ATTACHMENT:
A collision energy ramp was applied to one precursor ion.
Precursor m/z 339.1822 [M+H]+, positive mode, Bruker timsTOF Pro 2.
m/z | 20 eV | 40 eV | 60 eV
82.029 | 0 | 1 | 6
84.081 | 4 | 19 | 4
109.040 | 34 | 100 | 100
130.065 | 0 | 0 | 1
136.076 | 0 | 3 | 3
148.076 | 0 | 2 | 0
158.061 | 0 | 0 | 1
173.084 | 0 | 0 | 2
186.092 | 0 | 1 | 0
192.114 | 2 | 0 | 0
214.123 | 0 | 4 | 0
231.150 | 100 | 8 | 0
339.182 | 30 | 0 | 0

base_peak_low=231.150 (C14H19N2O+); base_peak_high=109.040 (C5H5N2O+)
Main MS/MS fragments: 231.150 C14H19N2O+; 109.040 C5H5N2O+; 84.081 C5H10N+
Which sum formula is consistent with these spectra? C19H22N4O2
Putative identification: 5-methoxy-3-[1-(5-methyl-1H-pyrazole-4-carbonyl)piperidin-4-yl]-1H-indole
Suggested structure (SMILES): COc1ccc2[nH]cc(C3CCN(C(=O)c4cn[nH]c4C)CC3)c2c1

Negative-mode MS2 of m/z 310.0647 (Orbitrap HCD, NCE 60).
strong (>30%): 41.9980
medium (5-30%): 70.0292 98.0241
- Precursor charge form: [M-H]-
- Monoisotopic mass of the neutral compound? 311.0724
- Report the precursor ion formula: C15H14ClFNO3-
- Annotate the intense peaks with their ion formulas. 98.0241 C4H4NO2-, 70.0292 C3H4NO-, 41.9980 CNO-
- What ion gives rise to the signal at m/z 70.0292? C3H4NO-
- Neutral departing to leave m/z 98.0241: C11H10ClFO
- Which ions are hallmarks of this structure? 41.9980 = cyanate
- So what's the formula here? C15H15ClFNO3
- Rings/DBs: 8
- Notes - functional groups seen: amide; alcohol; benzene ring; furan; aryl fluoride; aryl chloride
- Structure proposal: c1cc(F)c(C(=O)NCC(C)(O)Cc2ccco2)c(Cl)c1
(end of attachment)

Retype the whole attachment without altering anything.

A collision energy ramp was applied to one precursor ion.
Precursor m/z 339.1822 [M+H]+, positive mode, Bruker timsTOF Pro 2.
m/z | 20 eV | 40 eV | 60 eV
82.029 | 0 | 1 | 6
84.081 | 4 | 19 | 4
109.040 | 34 | 100 | 100
130.065 | 0 | 0 | 1
136.076 | 0 | 3 | 3
148.076 | 0 | 2 | 0
158.061 | 0 | 0 | 1
173.084 | 0 | 0 | 2
186.092 | 0 | 1 | 0
192.114 | 2 | 0 | 0
214.123 | 0 | 4 | 0
231.150 | 100 | 8 | 0
339.182 | 30 | 0 | 0

base_peak_low=231.150 (C14H19N2O+); base_peak_high=109.040 (C5H5N2O+)
Main MS/MS fragments: 231.150 C14H19N2O+; 109.040 C5H5N2O+; 84.081 C5H10N+
Which sum formula is consistent with these spectra? C19H22N4O2
Putative identification: 5-methoxy-3-[1-(5-methyl-1H-pyrazole-4-carbonyl)piperidin-4-yl]-1H-indole
Suggested structure (SMILES): COc1ccc2[nH]cc(C3CCN(C(=O)c4cn[nH]c4C)CC3)c2c1

Negative-mode MS2 of m/z 310.0647 (Orbitrap HCD, NCE 60).
strong (>30%): 41.9980
medium (5-30%): 70.0292 98.0241
- Precursor charge form: [M-H]-
- Monoisotopic mass of the neutral compound? 311.0724
- Report the precursor ion formula: C15H14ClFNO3-
- Annotate the intense peaks with their ion formulas. 98.0241 C4H4NO2-, 70.0292 C3H4NO-, 41.9980 CNO-
- What ion gives rise to the signal at m/z 70.0292? C3H4NO-
- Neutral departing to leave m/z 98.0241: C11H10ClFO
- Which ions are hallmarks of this structure? 41.9980 = cyanate
- So what's the formula here? C15H15ClFNO3
- Rings/DBs: 8
- Notes - functional groups seen: amide; alcohol; benzene ring; furan; aryl fluoride; aryl chloride
- Structure proposal: c1cc(F)c(C(=O)NCC(C)(O)Cc2ccco2)c(Cl)c1